Suspend Your Disbelief

Stories We Love: “Over By The River,” by William Maxwell

"Try these tricks because they look fun and not because your story truly needs them, and they will begin to pall."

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Stories We Love: “Over By The River,” by William Maxwell

David Savill on how William Maxwell gets away with breaking the rules in "Over By The River."

William Maxwell’s “Over By The River” is dangerous. It will fool you into thinking you can become a writer. In this not-so-short story, life appears to rise effortlessly from the page. You will say—”That is it!” You will think—”All I must do is write it down!”

As if to tease the aspiring writer, Maxwell does just this. Halfway through the narrative, George Carrington’s third walk along New York’s East River unrolls like “a Chinese scroll, from right to left,” in a list of items witnessed:

The tugboat Chicago pulling a long stream of empty barges upstream

A little girl feeding her mother an apple

A helicopter

A kindergarten class, in two sections…

There are thirty-two items in George’s list. But what a list! In the hands of a lesser writer this might be dull. In the hands of William Maxwell it is somehow poetry. The final item is not something seen, but something thought:

Who said: Happiness is the light shining on the water. The water is cold and dark and deep.

The character of George Carrington asked this question forty-two years ago. In answer today, Google suggests William Maxwell.

William Maxwell’s story persuaded me I wanted to write. I still have the same copy, and looking back some twenty-one years after I first encountered “Over By The River,” I can see there is much for which I should thank Maxwell (as well as blame).

I came across the stories of William Maxwell at an age when I valued the cover of a book more than its contents, or more accurately, valued the imprint. It was 1996, and I was twenty. I had once bought a good book published by The Harvill Press. (I think it was Jaan Kaplinski’s The Same Sea in Us All.) I can’t remember much about Kaplinski’s book now, or the other Harvills: Henry Green’s Surviving, or Ismael Kadare’s The Palace of Dreams. But what was truly memorable and wonderful about The Harvill Press was the standing leopard they printed at the top of every spine.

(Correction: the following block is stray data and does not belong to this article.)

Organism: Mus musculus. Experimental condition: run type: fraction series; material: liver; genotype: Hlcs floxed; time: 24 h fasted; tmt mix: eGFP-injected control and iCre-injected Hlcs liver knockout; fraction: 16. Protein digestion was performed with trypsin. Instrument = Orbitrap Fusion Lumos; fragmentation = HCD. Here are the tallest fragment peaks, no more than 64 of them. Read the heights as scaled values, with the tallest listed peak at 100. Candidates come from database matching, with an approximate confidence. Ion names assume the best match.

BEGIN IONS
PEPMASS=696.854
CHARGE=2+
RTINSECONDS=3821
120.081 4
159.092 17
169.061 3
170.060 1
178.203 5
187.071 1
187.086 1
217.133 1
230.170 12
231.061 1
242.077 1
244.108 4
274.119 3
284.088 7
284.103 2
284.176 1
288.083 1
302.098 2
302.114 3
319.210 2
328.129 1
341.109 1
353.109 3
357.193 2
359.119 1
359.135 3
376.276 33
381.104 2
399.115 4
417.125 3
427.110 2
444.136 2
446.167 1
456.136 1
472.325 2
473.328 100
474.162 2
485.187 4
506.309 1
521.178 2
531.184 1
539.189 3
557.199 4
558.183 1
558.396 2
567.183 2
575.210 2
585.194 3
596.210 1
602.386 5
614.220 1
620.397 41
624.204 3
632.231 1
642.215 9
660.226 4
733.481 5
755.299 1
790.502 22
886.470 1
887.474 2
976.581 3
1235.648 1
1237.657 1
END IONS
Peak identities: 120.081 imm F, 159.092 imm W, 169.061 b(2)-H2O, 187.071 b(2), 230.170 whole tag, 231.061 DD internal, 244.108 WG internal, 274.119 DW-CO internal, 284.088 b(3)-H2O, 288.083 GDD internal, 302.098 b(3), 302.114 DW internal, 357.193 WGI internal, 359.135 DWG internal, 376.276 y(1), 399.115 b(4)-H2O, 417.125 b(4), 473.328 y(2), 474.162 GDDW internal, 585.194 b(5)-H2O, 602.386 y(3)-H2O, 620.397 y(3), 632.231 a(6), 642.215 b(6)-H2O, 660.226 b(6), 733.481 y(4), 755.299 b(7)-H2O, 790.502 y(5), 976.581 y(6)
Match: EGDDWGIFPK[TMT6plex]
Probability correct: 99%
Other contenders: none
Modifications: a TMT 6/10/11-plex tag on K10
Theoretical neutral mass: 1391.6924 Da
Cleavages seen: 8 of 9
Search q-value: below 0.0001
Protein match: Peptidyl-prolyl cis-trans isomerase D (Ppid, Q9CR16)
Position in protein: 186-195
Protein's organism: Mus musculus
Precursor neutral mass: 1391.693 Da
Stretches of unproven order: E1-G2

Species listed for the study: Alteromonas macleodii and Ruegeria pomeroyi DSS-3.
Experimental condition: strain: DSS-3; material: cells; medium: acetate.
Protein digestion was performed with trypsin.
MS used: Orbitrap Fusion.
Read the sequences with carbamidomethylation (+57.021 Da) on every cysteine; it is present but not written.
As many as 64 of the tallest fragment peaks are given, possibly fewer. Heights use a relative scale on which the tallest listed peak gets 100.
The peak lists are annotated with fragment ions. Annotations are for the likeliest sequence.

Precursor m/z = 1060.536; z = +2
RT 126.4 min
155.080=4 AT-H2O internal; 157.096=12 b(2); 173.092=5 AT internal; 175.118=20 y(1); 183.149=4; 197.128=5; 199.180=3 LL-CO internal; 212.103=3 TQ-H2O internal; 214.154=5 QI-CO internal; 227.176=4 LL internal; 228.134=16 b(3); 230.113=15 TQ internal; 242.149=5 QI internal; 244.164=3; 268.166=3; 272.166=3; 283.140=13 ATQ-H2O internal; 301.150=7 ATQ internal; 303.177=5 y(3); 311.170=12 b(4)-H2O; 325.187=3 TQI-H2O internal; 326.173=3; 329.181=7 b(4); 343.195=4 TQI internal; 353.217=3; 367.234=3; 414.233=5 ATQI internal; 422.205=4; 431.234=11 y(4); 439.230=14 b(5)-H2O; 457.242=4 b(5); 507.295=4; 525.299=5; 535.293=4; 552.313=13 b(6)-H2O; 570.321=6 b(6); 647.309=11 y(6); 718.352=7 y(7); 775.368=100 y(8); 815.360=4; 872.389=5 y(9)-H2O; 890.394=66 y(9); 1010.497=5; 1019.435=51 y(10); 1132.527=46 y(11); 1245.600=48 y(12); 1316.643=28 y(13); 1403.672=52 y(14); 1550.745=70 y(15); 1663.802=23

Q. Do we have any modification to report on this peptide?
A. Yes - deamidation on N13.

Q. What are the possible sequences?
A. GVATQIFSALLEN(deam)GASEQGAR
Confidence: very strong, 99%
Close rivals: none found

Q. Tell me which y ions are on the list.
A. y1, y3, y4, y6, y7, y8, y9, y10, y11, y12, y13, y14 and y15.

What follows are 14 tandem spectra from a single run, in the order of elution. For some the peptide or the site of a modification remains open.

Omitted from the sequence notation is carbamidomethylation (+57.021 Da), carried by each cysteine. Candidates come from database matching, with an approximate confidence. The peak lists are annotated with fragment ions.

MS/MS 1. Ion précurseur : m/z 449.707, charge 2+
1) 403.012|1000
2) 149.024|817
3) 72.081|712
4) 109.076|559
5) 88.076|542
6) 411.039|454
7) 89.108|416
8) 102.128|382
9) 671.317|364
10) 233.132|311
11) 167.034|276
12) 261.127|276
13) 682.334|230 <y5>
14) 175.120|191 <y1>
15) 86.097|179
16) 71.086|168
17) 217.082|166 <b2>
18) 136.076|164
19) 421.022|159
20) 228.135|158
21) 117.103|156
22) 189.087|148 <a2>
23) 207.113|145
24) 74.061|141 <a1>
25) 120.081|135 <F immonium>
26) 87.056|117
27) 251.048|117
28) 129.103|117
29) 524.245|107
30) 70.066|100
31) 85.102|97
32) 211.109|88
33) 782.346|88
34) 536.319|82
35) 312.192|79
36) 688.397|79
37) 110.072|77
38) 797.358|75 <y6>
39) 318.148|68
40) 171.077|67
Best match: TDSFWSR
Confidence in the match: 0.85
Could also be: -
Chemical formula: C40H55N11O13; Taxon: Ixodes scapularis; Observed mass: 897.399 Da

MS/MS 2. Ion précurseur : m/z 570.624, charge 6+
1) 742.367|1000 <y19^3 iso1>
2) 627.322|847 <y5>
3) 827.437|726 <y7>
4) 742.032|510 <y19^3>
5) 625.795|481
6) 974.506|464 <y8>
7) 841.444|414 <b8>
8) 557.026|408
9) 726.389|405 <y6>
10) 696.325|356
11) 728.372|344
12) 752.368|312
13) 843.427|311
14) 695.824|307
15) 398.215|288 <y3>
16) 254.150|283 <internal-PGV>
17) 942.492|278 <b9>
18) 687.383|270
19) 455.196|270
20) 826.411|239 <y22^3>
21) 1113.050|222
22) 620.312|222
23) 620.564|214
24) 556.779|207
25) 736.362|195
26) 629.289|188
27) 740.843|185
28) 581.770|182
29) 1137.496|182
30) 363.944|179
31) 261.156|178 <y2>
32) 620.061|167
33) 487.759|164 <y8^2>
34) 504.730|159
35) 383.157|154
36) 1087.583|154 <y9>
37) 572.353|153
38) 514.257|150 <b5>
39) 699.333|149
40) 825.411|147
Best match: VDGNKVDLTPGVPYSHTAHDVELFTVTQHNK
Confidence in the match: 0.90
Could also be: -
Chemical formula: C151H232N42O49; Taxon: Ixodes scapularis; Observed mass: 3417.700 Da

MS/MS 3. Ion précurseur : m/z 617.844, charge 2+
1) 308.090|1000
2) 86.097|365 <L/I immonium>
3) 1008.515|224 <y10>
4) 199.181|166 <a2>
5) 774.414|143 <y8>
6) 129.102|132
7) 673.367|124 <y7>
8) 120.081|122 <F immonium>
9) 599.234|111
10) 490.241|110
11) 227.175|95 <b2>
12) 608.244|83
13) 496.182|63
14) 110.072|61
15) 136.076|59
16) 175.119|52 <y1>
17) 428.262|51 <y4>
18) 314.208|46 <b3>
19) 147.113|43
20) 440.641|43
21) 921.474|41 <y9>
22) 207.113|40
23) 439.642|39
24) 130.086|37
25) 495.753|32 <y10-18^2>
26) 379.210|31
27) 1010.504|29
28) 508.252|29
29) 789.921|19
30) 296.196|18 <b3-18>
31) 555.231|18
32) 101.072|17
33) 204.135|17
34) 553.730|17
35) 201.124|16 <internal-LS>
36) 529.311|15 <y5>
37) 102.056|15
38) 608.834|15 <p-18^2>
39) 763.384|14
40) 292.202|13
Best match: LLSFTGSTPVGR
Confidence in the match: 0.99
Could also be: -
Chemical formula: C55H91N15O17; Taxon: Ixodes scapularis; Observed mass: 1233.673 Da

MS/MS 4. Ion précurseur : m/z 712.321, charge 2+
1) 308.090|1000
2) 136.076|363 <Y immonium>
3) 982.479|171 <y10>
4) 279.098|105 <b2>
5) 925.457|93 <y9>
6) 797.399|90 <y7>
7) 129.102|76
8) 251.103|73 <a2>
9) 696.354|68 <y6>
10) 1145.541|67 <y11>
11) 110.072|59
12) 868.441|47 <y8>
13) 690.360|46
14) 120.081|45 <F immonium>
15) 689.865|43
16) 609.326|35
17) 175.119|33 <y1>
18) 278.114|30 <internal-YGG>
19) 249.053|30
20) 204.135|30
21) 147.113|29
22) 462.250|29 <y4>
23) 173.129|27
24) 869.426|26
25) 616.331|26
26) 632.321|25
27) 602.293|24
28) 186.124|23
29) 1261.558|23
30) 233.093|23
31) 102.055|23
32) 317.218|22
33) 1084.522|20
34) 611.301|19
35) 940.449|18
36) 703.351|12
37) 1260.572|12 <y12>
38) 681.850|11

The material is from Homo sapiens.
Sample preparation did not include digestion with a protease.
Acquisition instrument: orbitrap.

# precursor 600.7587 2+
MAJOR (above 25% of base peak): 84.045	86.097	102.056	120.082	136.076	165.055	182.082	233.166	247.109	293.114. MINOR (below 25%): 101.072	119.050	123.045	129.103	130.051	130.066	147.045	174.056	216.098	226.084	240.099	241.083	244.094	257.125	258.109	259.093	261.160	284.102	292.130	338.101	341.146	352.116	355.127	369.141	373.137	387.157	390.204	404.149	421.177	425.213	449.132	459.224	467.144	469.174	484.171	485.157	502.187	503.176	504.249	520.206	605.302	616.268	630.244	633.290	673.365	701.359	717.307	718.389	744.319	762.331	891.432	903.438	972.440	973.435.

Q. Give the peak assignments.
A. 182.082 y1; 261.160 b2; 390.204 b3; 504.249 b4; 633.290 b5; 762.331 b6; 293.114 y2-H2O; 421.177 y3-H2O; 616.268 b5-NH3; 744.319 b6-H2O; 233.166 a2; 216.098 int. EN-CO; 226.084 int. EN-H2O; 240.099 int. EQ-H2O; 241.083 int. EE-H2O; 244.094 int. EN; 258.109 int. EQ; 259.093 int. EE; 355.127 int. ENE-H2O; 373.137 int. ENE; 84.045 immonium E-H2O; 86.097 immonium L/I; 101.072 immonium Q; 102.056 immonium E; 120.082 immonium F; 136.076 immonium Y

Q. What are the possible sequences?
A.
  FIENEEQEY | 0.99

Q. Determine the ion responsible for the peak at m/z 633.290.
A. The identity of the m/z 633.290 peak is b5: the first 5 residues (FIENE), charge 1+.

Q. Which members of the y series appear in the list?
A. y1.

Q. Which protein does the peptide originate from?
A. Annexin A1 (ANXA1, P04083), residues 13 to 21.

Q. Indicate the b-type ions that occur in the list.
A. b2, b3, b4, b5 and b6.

The spine itself was set off by bands that I think were colored for the geographic area of the writer’s origin: Europe, North America, South America, and the Far-East. Together with the leopard, this had a marvellous effect on my multiplying book shelves. As well as being aesthetically pleasing, it created the impression of a man not only well read, but well-travelled. The man I wanted to be. Our books, as well as saying something about who we are, are an expression of the lives not led, the roads not taken. They are a connecting material. And in some ways, this is what Maxwell’s story is all about: connections.

There is an irony in opening Maxwell’s short story collection in my middle-age and encountering in the words of his preface, a man who also found the influence of a book’s cover irresistible.

Maxwell, the future fiction editor of The New Yorker, describes how in 1933, at the age of twenty-five, he concocted a plan to board the schooner of JP Morgan with a letter of introduction to the captain.